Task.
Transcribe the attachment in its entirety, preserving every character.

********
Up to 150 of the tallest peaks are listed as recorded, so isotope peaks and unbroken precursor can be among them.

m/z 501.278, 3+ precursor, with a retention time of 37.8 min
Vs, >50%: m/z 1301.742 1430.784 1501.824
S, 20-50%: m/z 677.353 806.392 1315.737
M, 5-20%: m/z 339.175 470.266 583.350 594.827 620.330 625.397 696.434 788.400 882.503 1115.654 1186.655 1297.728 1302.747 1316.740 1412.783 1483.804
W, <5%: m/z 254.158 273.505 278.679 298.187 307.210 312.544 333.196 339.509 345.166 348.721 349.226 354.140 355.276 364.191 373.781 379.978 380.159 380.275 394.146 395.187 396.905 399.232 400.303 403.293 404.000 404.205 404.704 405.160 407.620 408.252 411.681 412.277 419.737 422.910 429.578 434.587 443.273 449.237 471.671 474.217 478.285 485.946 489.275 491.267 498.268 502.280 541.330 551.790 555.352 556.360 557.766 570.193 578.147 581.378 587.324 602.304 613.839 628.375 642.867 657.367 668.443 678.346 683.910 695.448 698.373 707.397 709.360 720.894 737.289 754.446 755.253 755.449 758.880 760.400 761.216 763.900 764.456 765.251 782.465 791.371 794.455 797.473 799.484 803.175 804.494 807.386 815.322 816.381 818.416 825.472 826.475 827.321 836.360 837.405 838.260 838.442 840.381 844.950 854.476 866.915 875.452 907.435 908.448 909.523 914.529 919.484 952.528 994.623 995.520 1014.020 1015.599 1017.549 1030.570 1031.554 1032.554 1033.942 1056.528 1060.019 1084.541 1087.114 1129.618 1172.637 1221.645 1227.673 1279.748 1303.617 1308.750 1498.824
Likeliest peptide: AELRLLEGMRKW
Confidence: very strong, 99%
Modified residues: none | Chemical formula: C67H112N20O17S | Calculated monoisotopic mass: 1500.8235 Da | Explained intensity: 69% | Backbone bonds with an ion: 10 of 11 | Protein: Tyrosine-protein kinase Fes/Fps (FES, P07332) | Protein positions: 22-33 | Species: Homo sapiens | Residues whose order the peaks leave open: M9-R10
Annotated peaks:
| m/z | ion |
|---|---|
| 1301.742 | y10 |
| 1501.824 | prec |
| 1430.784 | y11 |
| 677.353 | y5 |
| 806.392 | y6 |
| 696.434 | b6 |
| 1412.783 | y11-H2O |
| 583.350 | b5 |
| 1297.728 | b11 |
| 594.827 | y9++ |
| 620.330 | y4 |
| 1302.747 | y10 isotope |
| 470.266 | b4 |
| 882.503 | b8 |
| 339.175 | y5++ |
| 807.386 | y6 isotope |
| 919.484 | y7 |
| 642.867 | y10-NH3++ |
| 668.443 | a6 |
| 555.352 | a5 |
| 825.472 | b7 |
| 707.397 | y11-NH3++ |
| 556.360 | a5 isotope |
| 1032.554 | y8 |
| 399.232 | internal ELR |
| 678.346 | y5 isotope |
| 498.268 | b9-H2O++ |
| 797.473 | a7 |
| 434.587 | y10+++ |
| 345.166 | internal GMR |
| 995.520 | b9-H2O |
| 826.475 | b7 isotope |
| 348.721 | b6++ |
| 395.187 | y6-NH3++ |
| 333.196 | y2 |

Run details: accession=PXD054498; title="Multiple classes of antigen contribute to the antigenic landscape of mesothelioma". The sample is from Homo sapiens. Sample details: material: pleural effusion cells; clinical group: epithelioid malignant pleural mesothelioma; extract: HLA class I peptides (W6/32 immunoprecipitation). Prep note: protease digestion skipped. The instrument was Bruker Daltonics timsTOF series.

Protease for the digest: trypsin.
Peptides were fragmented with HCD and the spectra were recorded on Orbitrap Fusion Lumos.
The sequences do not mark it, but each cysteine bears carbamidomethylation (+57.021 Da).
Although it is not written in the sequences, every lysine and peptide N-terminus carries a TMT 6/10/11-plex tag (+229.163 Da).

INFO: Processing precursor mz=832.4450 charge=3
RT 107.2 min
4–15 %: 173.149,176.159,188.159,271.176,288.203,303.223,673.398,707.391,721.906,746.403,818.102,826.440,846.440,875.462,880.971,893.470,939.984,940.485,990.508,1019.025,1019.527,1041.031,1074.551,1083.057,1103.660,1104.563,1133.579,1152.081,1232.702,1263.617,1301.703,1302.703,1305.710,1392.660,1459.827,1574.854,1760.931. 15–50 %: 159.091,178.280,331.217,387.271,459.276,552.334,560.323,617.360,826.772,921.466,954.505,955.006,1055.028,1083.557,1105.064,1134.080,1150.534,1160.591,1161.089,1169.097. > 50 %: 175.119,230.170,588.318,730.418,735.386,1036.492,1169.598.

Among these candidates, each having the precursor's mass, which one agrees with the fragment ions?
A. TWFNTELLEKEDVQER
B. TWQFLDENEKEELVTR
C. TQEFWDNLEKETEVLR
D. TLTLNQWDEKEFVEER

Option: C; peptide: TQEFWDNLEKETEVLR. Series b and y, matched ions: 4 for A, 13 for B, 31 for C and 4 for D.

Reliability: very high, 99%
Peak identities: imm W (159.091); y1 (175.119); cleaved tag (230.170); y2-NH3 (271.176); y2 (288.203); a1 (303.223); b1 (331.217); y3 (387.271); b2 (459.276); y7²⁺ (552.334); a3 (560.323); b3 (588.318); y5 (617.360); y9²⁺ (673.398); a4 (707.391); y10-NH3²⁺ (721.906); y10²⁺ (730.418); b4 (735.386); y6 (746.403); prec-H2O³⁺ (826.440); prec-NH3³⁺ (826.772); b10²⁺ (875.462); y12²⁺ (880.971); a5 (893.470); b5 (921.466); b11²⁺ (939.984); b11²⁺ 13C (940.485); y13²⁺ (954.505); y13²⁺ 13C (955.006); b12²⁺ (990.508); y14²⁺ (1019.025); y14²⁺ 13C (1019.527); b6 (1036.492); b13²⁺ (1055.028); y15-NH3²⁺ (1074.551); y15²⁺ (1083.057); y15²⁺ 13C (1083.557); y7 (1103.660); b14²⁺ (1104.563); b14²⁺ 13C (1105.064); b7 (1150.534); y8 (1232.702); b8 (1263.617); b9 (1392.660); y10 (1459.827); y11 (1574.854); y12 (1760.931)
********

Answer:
Up to 150 of the tallest peaks are listed as recorded, so isotope peaks and unbroken precursor can be among them.

m/z 501.278, 3+ precursor, with a retention time of 37.8 min
Vs, >50%: m/z 1301.742 1430.784 1501.824
S, 20-50%: m/z 677.353 806.392 1315.737
M, 5-20%: m/z 339.175 470.266 583.350 594.827 620.330 625.397 696.434 788.400 882.503 1115.654 1186.655 1297.728 1302.747 1316.740 1412.783 1483.804
W, <5%: m/z 254.158 273.505 278.679 298.187 307.210 312.544 333.196 339.509 345.166 348.721 349.226 354.140 355.276 364.191 373.781 379.978 380.159 380.275 394.146 395.187 396.905 399.232 400.303 403.293 404.000 404.205 404.704 405.160 407.620 408.252 411.681 412.277 419.737 422.910 429.578 434.587 443.273 449.237 471.671 474.217 478.285 485.946 489.275 491.267 498.268 502.280 541.330 551.790 555.352 556.360 557.766 570.193 578.147 581.378 587.324 602.304 613.839 628.375 642.867 657.367 668.443 678.346 683.910 695.448 698.373 707.397 709.360 720.894 737.289 754.446 755.253 755.449 758.880 760.400 761.216 763.900 764.456 765.251 782.465 791.371 794.455 797.473 799.484 803.175 804.494 807.386 815.322 816.381 818.416 825.472 826.475 827.321 836.360 837.405 838.260 838.442 840.381 844.950 854.476 866.915 875.452 907.435 908.448 909.523 914.529 919.484 952.528 994.623 995.520 1014.020 1015.599 1017.549 1030.570 1031.554 1032.554 1033.942 1056.528 1060.019 1084.541 1087.114 1129.618 1172.637 1221.645 1227.673 1279.748 1303.617 1308.750 1498.824
Likeliest peptide: AELRLLEGMRKW
Confidence: very strong, 99%
Modified residues: none | Chemical formula: C67H112N20O17S | Calculated monoisotopic mass: 1500.8235 Da | Explained intensity: 69% | Backbone bonds with an ion: 10 of 11 | Protein: Tyrosine-protein kinase Fes/Fps (FES, P07332) | Protein positions: 22-33 | Species: Homo sapiens | Residues whose order the peaks leave open: M9-R10
Annotated peaks:
| m/z | ion |
|---|---|
| 1301.742 | y10 |
| 1501.824 | prec |
| 1430.784 | y11 |
| 677.353 | y5 |
| 806.392 | y6 |
| 696.434 | b6 |
| 1412.783 | y11-H2O |
| 583.350 | b5 |
| 1297.728 | b11 |
| 594.827 | y9++ |
| 620.330 | y4 |
| 1302.747 | y10 isotope |
| 470.266 | b4 |
| 882.503 | b8 |
| 339.175 | y5++ |
| 807.386 | y6 isotope |
| 919.484 | y7 |
| 642.867 | y10-NH3++ |
| 668.443 | a6 |
| 555.352 | a5 |
| 825.472 | b7 |
| 707.397 | y11-NH3++ |
| 556.360 | a5 isotope |
| 1032.554 | y8 |
| 399.232 | internal ELR |
| 678.346 | y5 isotope |
| 498.268 | b9-H2O++ |
| 797.473 | a7 |
| 434.587 | y10+++ |
| 345.166 | internal GMR |
| 995.520 | b9-H2O |
| 826.475 | b7 isotope |
| 348.721 | b6++ |
| 395.187 | y6-NH3++ |
| 333.196 | y2 |

Run details: accession=PXD054498; title="Multiple classes of antigen contribute to the antigenic landscape of mesothelioma". The sample is from Homo sapiens. Sample details: material: pleural effusion cells; clinical group: epithelioid malignant pleural mesothelioma; extract: HLA class I peptides (W6/32 immunoprecipitation). Prep note: protease digestion skipped. The instrument was Bruker Daltonics timsTOF series.

Protease for the digest: trypsin.
Peptides were fragmented with HCD and the spectra were recorded on Orbitrap Fusion Lumos.
The sequences do not mark it, but each cysteine bears carbamidomethylation (+57.021 Da).
Although it is not written in the sequences, every lysine and peptide N-terminus carries a TMT 6/10/11-plex tag (+229.163 Da).

INFO: Processing precursor mz=832.4450 charge=3
RT 107.2 min
4–15 %: 173.149,176.159,188.159,271.176,288.203,303.223,673.398,707.391,721.906,746.403,818.102,826.440,846.440,875.462,880.971,893.470,939.984,940.485,990.508,1019.025,1019.527,1041.031,1074.551,1083.057,1103.660,1104.563,1133.579,1152.081,1232.702,1263.617,1301.703,1302.703,1305.710,1392.660,1459.827,1574.854,1760.931. 15–50 %: 159.091,178.280,331.217,387.271,459.276,552.334,560.323,617.360,826.772,921.466,954.505,955.006,1055.028,1083.557,1105.064,1134.080,1150.534,1160.591,1161.089,1169.097. > 50 %: 175.119,230.170,588.318,730.418,735.386,1036.492,1169.598.

Among these candidates, each having the precursor's mass, which one agrees with the fragment ions?
A. TWFNTELLEKEDVQER
B. TWQFLDENEKEELVTR
C. TQEFWDNLEKETEVLR
D. TLTLNQWDEKEFVEER

Option: C; peptide: TQEFWDNLEKETEVLR. Series b and y, matched ions: 4 for A, 13 for B, 31 for C and 4 for D.

Reliability: very high, 99%
Peak identities: imm W (159.091); y1 (175.119); cleaved tag (230.170); y2-NH3 (271.176); y2 (288.203); a1 (303.223); b1 (331.217); y3 (387.271); b2 (459.276); y7²⁺ (552.334); a3 (560.323); b3 (588.318); y5 (617.360); y9²⁺ (673.398); a4 (707.391); y10-NH3²⁺ (721.906); y10²⁺ (730.418); b4 (735.386); y6 (746.403); prec-H2O³⁺ (826.440); prec-NH3³⁺ (826.772); b10²⁺ (875.462); y12²⁺ (880.971); a5 (893.470); b5 (921.466); b11²⁺ (939.984); b11²⁺ 13C (940.485); y13²⁺ (954.505); y13²⁺ 13C (955.006); b12²⁺ (990.508); y14²⁺ (1019.025); y14²⁺ 13C (1019.527); b6 (1036.492); b13²⁺ (1055.028); y15-NH3²⁺ (1074.551); y15²⁺ (1083.057); y15²⁺ 13C (1083.557); y7 (1103.660); b14²⁺ (1104.563); b14²⁺ 13C (1105.064); b7 (1150.534); y8 (1232.702); b8 (1263.617); b9 (1392.660); y10 (1459.827); y11 (1574.854); y12 (1760.931)